One intriguing fan theory suggests Doctor Strange (Benedict Cumberbatch) is the true mastermind behind "Avengers: Infinity War" (2018) and Thanos is an unwitting pawn in Strange's efforts to ... kill or cripple key members of the Avengers.

This idea was proposed by Redditor Arc_the_lad, who theorizes that Thanos was only one of the dangerous beings on Doctor Strange's watchlist. Other people included Tony Stark, whose recklessness would eventually cause him to engineer the destruction of the world, and the Vision, a ticking time bomb with one of the universe's most powerful weapons. Likewise, Hulk, Thor, and the Infinity Stones were also deemed potential threats that needed to be neutralized.

Thus, Strange created a long-game strategy designed to eliminate or depower all of these targets. He lied to Stark about seeing only one future where the heroes won, manipulating events so the universe would arrive at a future where Thanos was wiped from existence, Tony Stark died, the Vision lost the Mind Stone, Hulk's power was depleted, and Thor became a depressed shell of his former self. Moreover, this world now doesn't have the Infinity Stones, once Captain America returns them.

Strangely, this theory does appear to have credence thanks to some fan videos that showcase multiple alternate ways Strange could have shown the Avengers how to beat Thanos. Perhaps Doctor Strange truly is the universe's greatest chess master ... and a cold-hearted man.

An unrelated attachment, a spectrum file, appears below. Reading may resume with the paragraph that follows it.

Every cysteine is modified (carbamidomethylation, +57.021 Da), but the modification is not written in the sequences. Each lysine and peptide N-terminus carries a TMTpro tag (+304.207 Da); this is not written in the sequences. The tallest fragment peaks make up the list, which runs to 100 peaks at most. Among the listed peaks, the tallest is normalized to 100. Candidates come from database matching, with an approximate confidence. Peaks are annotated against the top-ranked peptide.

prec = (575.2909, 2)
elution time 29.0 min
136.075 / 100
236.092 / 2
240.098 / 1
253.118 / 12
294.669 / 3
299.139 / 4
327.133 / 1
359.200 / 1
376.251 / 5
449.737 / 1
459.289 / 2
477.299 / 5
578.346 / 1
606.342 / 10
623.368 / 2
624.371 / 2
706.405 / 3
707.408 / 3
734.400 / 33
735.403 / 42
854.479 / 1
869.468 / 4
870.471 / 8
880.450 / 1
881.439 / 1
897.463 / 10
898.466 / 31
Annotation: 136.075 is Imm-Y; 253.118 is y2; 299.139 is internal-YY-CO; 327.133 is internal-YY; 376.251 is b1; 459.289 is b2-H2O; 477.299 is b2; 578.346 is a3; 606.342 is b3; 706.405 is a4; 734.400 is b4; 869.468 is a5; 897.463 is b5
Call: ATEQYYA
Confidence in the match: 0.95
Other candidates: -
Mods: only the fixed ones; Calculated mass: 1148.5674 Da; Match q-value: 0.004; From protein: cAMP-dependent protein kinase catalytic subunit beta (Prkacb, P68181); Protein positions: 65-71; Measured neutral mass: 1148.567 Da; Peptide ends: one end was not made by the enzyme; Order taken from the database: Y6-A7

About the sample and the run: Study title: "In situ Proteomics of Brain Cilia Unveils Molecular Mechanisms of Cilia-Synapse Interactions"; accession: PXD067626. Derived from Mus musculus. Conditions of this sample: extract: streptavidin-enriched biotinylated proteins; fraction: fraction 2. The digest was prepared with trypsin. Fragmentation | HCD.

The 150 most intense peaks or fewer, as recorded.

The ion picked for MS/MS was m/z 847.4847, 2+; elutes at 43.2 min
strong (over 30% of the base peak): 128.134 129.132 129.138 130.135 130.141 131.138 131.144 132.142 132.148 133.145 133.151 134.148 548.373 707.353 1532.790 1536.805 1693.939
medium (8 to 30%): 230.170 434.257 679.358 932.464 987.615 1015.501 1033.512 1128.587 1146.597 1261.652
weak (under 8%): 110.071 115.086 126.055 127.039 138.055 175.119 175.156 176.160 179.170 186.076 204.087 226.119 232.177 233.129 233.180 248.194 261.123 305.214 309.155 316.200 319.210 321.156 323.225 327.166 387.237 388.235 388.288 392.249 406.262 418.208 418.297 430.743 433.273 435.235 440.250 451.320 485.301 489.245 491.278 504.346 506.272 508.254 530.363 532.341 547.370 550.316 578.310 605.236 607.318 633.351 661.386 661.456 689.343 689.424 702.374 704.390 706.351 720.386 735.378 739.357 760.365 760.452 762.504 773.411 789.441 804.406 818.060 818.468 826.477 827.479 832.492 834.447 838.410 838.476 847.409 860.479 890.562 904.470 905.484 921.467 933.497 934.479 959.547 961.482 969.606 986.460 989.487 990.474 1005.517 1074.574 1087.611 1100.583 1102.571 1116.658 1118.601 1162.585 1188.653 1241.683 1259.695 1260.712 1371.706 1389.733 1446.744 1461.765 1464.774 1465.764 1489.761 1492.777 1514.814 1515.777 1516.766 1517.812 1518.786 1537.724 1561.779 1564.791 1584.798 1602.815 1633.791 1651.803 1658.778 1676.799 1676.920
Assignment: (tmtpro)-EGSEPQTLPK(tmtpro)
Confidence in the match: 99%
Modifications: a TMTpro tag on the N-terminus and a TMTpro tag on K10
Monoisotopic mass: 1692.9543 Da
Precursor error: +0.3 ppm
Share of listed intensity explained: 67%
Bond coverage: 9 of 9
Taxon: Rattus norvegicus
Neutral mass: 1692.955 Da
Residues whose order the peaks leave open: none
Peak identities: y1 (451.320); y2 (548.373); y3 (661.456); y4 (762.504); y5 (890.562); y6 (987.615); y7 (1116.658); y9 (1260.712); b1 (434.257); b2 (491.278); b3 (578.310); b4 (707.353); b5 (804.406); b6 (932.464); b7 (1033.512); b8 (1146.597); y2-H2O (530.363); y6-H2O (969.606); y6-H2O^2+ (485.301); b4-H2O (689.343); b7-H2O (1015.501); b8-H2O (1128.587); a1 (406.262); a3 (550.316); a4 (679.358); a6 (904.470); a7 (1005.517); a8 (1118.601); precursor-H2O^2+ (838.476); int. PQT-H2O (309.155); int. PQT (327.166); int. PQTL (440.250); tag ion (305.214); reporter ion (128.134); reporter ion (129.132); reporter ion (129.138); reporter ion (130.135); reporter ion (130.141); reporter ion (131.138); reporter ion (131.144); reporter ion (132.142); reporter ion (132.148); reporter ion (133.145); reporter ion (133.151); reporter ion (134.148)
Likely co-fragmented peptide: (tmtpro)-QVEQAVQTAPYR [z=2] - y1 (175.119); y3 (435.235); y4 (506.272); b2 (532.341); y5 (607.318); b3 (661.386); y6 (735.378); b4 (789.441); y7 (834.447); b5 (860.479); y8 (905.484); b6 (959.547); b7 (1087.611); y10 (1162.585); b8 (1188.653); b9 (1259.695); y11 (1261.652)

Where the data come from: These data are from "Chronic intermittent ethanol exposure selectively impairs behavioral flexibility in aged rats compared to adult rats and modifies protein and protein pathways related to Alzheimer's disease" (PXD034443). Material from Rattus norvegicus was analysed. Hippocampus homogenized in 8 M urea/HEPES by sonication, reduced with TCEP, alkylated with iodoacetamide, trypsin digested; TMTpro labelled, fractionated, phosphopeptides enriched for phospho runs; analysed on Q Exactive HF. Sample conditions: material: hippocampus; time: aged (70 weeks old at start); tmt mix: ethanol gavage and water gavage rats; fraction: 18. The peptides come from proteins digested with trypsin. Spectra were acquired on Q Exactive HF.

Thanos is still alive

Thanos appeared to die a fairly definitive death at the end of "Avengers: Endgame" (2019) when Tony Stark's snap turned the Mad Titan and his entire army into dust, essentially giving them the same fate Thanos once bestowed upon half the universe. However, one fan theory claims this didn't really kill Thanos — or anyone else who was "dusted."

Thomas Bacon of ScreenRant states that the people who turned to dust thanks to the Infinity Gauntlet weren't killed but dematerialized, similar to how the transporters in "Star Trek" take you apart molecule by molecule and leave your disembodied form in a pattern buffer. According to this theory, all the people who "died" in the original snap were just turned into dust particles that drifted into the atmosphere (explaining why everything looked darker in the post-snap world). Once Hulk reverse-snapped everyone, the dust particles rematerialized into their original forms and the world literally became brighter.

Of course, this also means that Thanos isn't dead — he's just stuck in a weird type of "dust stasis." While this may have temporarily neutralized him as a threat, it's always possible that someone could rematerialize him — meaning we may have not seen the last of the Mad Titan.